Honey Oat Bundt Cake

After the success of the Homemade Hostess Cupcakes before my first family visit to Bethesda, I decided that I would bake something every time we had visitors. This time, I wanted something that could be more of a snack cake than a dessert, so I dove into The Perfect Cake and found a Honey Oat Bundt that I thought would be perfect! Here’s how it went.

It’s important to note that I still don’t have a stand mixer, so when I’m choosing recipes I have to choose from those that don’t require one, which limits me a little bit. I also didn’t have a bundt pan, but a bundt felt like a snack cake to me, so I picked up a pan at Bed, Bath and Beyond last week. Here’s the full recipe for the cake:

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As I mentioned, this recipe didn’t need a stand mixer, but it did need a food processor, which I have. The first step was to process the oats in the food processor until finely ground. I don’t think this took an entire minute; it was probably closer to 30 seconds.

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Next was mixing the dry ingredients in one bowl, the wet in another, and then mixing them together. I wasn’t sure how easily the honey was going to incorporate into the wet ingredients—I thought it would stick to my whisk and make the mixture all clumpy—but it actually blended in quite smoothly, as did the wet into the dry ingredients.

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Step three was to pour the batter into the pan and bake it. The one hiccup I had the last time I was baking was that I didn’t quite grease and flour the pan enough, so removing the cupcakes was difficult and stressful. I wasn’t about to let that happen again, so I generously sprayed the pan with oil and sprinkled it with flour, using my hands to spread the flour up the sides of the bundt pan. Then before pouring the batter in, I inverted the pan over the sink to let some of the excess oil drip out. The recipe said to bake the cake for 45 to 55 minutes; I did 50 minutes and it came out perfect. The cake was a beautiful golden-brown, and it was a cinch to get out of the pan.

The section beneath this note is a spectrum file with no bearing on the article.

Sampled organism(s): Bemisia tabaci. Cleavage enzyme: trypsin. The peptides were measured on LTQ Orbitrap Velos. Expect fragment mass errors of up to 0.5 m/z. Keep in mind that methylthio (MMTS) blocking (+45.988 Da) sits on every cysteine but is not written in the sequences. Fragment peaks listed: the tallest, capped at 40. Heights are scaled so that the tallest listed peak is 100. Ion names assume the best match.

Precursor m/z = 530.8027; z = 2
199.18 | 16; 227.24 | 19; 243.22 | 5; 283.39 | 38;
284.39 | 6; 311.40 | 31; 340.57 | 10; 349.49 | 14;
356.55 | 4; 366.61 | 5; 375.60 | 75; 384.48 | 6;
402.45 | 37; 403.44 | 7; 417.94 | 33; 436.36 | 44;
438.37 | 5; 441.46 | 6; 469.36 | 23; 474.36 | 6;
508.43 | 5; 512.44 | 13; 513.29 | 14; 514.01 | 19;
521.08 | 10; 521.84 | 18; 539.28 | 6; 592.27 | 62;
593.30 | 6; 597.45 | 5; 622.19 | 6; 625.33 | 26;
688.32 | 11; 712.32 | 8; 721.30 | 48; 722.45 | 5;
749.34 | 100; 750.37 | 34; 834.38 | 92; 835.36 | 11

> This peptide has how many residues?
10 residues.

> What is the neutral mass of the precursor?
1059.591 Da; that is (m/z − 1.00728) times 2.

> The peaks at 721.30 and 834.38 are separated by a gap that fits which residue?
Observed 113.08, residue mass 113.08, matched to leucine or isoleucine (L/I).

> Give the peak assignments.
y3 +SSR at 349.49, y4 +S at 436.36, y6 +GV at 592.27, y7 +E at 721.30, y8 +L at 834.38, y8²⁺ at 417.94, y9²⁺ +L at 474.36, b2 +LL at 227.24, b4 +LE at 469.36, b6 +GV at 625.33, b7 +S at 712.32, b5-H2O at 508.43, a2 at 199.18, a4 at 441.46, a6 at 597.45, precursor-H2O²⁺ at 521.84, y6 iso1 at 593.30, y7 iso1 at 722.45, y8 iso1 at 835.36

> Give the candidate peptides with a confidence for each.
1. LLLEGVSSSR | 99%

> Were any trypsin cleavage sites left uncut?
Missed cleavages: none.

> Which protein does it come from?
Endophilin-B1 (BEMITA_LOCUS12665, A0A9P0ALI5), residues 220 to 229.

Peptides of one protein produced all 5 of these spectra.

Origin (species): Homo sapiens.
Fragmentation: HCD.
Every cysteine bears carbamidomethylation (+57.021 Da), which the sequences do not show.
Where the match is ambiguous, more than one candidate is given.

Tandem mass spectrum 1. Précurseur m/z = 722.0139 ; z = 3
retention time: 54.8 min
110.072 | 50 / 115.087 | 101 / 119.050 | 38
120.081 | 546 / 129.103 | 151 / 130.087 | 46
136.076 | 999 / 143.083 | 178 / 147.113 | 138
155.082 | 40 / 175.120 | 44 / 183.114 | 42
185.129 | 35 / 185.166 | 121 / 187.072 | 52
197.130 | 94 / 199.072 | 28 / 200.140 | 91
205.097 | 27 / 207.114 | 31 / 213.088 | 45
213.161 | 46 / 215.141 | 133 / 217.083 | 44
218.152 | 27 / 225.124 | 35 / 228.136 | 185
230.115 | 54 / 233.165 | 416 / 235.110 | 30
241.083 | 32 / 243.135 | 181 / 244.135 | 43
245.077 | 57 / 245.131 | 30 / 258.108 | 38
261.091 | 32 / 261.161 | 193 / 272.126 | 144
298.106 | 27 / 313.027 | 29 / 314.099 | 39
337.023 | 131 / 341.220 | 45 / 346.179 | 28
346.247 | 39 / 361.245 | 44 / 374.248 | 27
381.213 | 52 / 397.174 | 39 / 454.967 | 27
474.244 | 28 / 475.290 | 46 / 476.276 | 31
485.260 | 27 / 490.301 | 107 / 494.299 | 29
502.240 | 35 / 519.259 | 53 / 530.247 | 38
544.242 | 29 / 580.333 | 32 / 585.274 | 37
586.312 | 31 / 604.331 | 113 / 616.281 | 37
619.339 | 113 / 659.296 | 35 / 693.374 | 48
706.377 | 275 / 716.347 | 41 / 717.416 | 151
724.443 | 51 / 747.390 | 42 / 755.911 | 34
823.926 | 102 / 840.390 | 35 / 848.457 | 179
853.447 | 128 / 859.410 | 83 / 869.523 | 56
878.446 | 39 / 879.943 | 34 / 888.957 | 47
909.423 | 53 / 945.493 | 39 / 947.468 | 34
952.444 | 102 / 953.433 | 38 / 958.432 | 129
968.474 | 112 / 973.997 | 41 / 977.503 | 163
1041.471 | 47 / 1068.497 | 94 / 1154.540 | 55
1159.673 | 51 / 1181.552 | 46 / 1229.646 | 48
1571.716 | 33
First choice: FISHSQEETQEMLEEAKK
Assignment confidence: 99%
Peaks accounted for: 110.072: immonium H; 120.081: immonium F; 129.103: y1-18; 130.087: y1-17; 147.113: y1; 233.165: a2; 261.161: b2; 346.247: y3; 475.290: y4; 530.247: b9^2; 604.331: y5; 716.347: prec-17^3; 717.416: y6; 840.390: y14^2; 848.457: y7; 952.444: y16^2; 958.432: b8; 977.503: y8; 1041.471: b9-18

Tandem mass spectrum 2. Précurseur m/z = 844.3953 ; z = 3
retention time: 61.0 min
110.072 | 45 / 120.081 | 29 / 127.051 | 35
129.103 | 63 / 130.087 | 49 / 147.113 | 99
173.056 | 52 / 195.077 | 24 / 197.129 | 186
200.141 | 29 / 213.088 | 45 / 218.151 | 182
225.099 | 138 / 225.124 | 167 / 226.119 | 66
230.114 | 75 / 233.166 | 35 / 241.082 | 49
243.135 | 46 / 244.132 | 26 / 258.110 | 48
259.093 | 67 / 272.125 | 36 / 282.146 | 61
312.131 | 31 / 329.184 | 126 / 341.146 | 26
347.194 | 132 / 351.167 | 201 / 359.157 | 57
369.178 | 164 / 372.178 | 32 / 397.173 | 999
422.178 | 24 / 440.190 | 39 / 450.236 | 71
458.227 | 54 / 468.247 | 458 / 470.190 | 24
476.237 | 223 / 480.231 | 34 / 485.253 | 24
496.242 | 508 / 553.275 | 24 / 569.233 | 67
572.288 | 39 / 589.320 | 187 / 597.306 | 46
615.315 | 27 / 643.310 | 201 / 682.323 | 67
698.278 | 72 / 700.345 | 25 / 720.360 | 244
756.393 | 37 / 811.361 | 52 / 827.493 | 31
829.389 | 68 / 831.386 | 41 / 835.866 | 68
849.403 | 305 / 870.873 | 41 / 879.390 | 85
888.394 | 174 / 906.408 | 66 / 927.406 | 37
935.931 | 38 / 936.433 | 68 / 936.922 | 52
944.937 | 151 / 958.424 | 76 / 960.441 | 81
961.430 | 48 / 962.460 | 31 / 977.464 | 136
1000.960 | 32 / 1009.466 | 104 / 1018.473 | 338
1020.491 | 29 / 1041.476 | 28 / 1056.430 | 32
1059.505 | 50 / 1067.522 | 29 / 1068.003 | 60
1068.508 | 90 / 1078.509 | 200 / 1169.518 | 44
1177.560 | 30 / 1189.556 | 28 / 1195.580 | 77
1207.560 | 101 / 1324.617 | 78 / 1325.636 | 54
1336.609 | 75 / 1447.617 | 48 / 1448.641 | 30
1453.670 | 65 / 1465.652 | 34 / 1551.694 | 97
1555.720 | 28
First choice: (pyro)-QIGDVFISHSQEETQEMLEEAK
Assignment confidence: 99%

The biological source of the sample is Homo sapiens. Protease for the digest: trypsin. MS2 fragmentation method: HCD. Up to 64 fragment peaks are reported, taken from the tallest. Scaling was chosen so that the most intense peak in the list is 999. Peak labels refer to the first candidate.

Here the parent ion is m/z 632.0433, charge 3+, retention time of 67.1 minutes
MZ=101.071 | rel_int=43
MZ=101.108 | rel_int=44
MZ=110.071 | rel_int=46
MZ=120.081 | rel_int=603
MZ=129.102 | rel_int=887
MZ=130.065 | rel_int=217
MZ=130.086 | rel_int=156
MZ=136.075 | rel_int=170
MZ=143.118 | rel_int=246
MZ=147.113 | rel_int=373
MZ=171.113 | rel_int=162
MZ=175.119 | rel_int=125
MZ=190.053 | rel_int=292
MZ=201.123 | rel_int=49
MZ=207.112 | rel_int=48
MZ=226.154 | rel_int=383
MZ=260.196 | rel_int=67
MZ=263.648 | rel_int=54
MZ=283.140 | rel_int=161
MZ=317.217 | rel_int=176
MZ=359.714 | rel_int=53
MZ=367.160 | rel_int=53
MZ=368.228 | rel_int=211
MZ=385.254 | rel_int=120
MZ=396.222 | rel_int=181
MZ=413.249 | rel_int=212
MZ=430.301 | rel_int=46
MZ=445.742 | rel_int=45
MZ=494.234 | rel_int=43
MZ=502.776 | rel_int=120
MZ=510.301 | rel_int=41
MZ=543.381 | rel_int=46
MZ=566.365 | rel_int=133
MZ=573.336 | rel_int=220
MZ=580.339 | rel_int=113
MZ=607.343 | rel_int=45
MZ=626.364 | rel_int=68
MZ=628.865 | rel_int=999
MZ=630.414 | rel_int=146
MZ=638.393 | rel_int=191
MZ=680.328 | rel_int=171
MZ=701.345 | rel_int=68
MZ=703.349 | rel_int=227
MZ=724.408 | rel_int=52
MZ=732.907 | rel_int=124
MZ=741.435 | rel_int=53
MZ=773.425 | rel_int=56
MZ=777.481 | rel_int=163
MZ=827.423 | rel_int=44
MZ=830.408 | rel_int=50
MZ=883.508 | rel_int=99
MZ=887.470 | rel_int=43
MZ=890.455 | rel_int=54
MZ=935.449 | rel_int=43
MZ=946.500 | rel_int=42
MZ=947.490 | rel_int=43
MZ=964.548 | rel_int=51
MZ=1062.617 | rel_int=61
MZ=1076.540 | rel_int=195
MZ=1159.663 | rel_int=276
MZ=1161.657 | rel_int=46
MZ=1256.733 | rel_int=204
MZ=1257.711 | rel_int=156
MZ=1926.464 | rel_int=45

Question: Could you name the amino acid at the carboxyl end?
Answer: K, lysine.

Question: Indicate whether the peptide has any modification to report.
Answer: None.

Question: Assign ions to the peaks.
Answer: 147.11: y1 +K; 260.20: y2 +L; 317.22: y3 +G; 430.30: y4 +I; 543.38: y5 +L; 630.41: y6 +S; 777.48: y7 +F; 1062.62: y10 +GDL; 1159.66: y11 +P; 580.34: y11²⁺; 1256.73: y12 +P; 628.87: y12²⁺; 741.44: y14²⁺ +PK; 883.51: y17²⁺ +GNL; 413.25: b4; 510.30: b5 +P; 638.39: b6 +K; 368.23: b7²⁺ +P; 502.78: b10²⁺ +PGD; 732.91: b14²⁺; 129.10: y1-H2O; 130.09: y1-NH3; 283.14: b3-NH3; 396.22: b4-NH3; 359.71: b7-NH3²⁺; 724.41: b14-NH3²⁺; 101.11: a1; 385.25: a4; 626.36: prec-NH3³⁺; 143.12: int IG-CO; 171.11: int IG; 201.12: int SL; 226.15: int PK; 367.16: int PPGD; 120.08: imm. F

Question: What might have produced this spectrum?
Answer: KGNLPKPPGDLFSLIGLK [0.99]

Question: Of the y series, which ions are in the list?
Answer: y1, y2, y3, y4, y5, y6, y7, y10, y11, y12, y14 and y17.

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The final step was glazing, after first letting the cake cool in the pan for 30 minutes. It was definitely important to use regular, liquid honey in the batter, but if you wanted to use raw honey for the glaze you could, since it required popping the honey and vanilla in the microwave to thin it out and make it ready for spreading. I placed the cake on a cooling rack and positioned a baking sheet below to catch the drips, then brushed on the glaze (I also didn’t have a pastry brush before finding this recipe, but picked one up on the same BB and B trip as the bundt pan).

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I let the cake cool like this for two hours before I moved it from the rack, though the glaze was still a bit sticky at this point. Then all that was left to do was eat! The cake was nutty and sweet, crumbly but not dry. It was delicious just on it’s own:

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But the real breakthrough was when Jeff decided to spread cream cheese on a slice. When I was younger, my mom used to buy these mini loafs of corn bread, which we would slice in half horizontally, lightly toast, then spread with butter and drizzle with honey. Eating a slice of this cake with cream cheese reminded me of that treat—it was nutty, tangy and sweet all at the same time. And then yesterday I added another element, because, as I firmly believe, everything is better topped with a fried egg.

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When I set out to choose recipes to make for this family visit, I wanted a cake that could be eaten at any time of day, made with classic ingredients and flavors that everyone would enjoy. This cake fit the bill perfectly, and I will definitely make it again!

 

 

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